By Daniel Wiessner (Reuters) – The Gap Inc on Thursday beat a shareholder lawsuit claiming the company’s directors breached their duties by making misleading statements in securities filings about the retailer’s commitment to racial diversity in its leadership ranks. An en banc panel of the 9th U.S. Circuit Court of Appeals in a 6-5 ruling […]
The Gap beats shareholder lawsuit over commitment to diversity
By Daniel Wiessner
(Reuters) – The Gap Inc on Thursday beat a shareholder lawsuit claiming the company’s directors breached their duties by making misleading statements in securities filings about the retailer’s commitment to racial diversity in its leadership ranks.
An en banc panel of the 9th U.S. Circuit Court of Appeals in a 6-5 ruling said The Gap can enforce a corporate bylaw requiring shareholder derivative litigation to be filed in Delaware Chancery Court, even when it blocks federal securities claims that can only be heard in federal court.
The ruling cements a split among federal appeals courts on how forum selection provisions apply to derivative suits alleging violations of the federal Securities and Exchange Act. Last year, the 7th Circuit said Boeing Co could not enforce a forum selection provision mandating that derivative claims be filed in Delaware Chancery Court.
The court’s six Republican-appointed judges rejected claims by Gap shareholder Noelle Lee that enforcing the forum selection clause would allow the company to avoid any litigation and effectively waive its obligations under federal securities law.
The Gap, which is based in San Francisco, did not immediately respond to a request for comment. Nor did Lee’s lawyers at Bottini & Bottini, which has brought similar shareholder lawsuits against Google parent Alphabet Inc, Oracle Corp, Qualcomm Inc and other companies. Those companies have denied wrongdoing.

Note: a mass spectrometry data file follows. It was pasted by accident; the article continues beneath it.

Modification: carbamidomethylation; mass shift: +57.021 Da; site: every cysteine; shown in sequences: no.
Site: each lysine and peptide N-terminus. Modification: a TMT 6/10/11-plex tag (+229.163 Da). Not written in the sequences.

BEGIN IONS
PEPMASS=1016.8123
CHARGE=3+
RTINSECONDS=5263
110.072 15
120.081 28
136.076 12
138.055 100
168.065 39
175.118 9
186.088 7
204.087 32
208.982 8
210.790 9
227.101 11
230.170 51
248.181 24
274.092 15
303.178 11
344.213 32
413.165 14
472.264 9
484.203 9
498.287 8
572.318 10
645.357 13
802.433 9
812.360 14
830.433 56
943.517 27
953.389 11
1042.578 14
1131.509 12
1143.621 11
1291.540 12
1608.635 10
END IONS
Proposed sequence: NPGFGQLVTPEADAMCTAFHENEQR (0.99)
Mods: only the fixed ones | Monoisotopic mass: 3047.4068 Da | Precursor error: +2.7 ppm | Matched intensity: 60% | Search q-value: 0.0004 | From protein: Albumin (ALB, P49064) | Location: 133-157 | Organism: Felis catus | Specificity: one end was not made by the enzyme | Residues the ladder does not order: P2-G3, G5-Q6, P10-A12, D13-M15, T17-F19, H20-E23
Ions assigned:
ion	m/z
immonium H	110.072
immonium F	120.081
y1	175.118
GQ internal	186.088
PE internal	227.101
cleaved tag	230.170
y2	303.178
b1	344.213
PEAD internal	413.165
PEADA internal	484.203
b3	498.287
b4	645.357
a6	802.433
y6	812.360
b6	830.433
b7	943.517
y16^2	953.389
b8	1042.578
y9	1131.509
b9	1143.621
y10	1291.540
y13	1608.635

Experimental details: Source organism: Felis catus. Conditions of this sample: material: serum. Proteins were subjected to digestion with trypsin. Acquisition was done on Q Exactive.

Lee in a 2020 lawsuit in San Francisco federal court said The Gap had failed to make progress in diversifying its senior leadership despite making statements to the contrary in securities filings. The Gap has maintained that the allegations in the lawsuit are “offensive, racially charged and demonstrably false.”
U.S. District Judge Sallie Kim in 2021 said the forum selection clause was enforceable and dismissed the case, and a 9th Circuit panel affirmed last year. The court granted en banc review and vacated the panel ruling in October.
Lee’s lawyers argued that the forum clause was unenforceable because it violated a provision in the Securities and Exchange Act barring corporate directors from waiving their legal obligations.
On Thursday, Circuit Judge Sandra Ikuta wrote for the majority that the law only bars the waiver of substantive legal obligations imposed on company directors, and “not the waiver of a particular procedure for enforcing such duties.” Ikuta said that shareholders will not be barred from suing because they can still file lawsuits on their own behalf in federal court, rather than derivative lawsuits on behalf of a company.
But Circuit Judge Sidney Thomas, who penned the dissenting opinion, called The Gap’s forum selection clause “a litigation bridge to nowhere” that deprives shareholders of any forum to pursue derivative claims.
“The majority’s contrary conclusion renders the Exchange Act’s protections meaningless,” Thomas wrote.
Thomas and the judges who joined him all are appointees of Democratic presidents.
The case is Lee v. Fisher, 9th U.S. Circuit Court of Appeals, No. 21-15923.
For the shareholders: Yury Kolesnikov of Bottini & Bottini
For Gap: Roman Martinez of Latham & Watkins
The Gap’s forum selection clause gets 9th Circ.’s full review in shareholder suit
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